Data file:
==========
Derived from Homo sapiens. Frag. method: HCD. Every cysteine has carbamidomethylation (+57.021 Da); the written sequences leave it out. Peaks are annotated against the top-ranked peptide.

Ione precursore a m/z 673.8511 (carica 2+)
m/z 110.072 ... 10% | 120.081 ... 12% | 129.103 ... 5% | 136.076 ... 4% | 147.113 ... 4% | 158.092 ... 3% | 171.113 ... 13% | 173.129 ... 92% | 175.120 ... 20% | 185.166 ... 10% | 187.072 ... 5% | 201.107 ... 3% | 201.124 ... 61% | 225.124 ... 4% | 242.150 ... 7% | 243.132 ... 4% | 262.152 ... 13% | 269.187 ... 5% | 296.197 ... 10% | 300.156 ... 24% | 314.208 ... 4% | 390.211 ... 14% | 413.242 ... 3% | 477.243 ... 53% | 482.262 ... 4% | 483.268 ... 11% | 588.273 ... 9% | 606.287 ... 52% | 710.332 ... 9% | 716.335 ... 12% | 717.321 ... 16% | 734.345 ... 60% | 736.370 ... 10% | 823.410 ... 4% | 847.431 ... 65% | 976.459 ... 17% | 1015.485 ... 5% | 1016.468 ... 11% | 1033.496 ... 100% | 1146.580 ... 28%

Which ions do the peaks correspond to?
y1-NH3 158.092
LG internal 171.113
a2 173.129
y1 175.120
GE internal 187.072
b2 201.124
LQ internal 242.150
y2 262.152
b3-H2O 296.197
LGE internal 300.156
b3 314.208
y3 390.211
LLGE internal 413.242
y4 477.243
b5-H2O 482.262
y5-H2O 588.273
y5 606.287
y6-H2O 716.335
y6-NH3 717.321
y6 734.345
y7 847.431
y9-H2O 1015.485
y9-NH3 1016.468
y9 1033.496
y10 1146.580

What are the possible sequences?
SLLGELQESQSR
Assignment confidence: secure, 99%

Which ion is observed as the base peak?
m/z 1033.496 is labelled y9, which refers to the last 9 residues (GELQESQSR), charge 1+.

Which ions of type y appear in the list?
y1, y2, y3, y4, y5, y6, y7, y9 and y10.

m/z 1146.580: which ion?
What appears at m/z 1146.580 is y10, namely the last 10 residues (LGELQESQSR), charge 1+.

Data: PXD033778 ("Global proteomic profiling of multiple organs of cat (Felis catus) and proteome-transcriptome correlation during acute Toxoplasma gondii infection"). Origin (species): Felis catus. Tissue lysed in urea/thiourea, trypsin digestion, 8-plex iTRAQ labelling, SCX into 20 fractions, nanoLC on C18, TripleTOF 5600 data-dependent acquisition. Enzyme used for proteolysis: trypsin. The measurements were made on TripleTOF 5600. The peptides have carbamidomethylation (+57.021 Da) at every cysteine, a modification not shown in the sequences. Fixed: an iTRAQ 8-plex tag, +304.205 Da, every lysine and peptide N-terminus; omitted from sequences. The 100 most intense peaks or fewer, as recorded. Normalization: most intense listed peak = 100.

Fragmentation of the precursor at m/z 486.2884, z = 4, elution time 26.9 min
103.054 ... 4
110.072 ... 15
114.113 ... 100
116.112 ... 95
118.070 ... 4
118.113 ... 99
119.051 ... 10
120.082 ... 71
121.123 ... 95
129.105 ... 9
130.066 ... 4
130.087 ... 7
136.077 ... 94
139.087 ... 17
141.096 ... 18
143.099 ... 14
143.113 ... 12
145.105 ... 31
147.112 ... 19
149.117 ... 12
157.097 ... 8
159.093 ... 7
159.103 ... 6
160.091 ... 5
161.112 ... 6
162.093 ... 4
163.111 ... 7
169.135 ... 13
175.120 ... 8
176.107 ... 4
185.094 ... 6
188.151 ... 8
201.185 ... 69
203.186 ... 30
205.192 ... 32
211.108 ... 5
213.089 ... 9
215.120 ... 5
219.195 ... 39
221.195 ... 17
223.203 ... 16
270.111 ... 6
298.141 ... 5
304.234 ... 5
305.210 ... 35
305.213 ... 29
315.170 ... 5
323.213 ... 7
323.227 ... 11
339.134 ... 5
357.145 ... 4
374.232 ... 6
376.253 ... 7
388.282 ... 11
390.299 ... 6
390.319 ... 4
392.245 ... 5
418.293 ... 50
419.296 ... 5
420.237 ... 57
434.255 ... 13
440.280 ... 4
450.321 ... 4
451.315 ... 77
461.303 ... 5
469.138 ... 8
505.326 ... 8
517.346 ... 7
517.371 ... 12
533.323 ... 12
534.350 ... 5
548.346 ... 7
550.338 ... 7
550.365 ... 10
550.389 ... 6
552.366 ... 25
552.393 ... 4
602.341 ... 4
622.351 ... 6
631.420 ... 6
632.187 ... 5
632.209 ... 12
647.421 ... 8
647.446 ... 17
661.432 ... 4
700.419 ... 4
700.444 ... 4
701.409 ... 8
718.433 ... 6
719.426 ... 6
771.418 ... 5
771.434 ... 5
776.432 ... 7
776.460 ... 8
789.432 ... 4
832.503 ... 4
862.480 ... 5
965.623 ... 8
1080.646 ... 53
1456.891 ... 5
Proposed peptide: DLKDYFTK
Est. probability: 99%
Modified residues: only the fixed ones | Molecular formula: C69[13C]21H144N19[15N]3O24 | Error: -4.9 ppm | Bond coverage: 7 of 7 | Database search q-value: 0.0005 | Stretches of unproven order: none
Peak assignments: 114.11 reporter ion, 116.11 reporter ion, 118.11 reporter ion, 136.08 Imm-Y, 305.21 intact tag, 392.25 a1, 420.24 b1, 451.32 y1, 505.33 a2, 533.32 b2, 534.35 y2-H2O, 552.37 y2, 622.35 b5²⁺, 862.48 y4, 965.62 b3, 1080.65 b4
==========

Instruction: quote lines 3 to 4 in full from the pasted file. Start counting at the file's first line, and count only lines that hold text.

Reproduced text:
m/z 110.072 ... 10% | 120.081 ... 12% | 129.103 ... 5% | 136.076 ... 4% | 147.113 ... 4% | 158.092 ... 3% | 171.113 ... 13% | 173.129 ... 92% | 175.120 ... 20% | 185.166 ... 10% | 187.072 ... 5% | 201.107 ... 3% | 201.124 ... 61% | 225.124 ... 4% | 242.150 ... 7% | 243.132 ... 4% | 262.152 ... 13% | 269.187 ... 5% | 296.197 ... 10% | 300.156 ... 24% | 314.208 ... 4% | 390.211 ... 14% | 413.242 ... 3% | 477.243 ... 53% | 482.262 ... 4% | 483.268 ... 11% | 588.273 ... 9% | 606.287 ... 52% | 710.332 ... 9% | 716.335 ... 12% | 717.321 ... 16% | 734.345 ... 60% | 736.370 ... 10% | 823.410 ... 4% | 847.431 ... 65% | 976.459 ... 17% | 1015.485 ... 5% | 1016.468 ... 11% | 1033.496 ... 100% | 1146.580 ... 28%

Which ions do the peaks correspond to?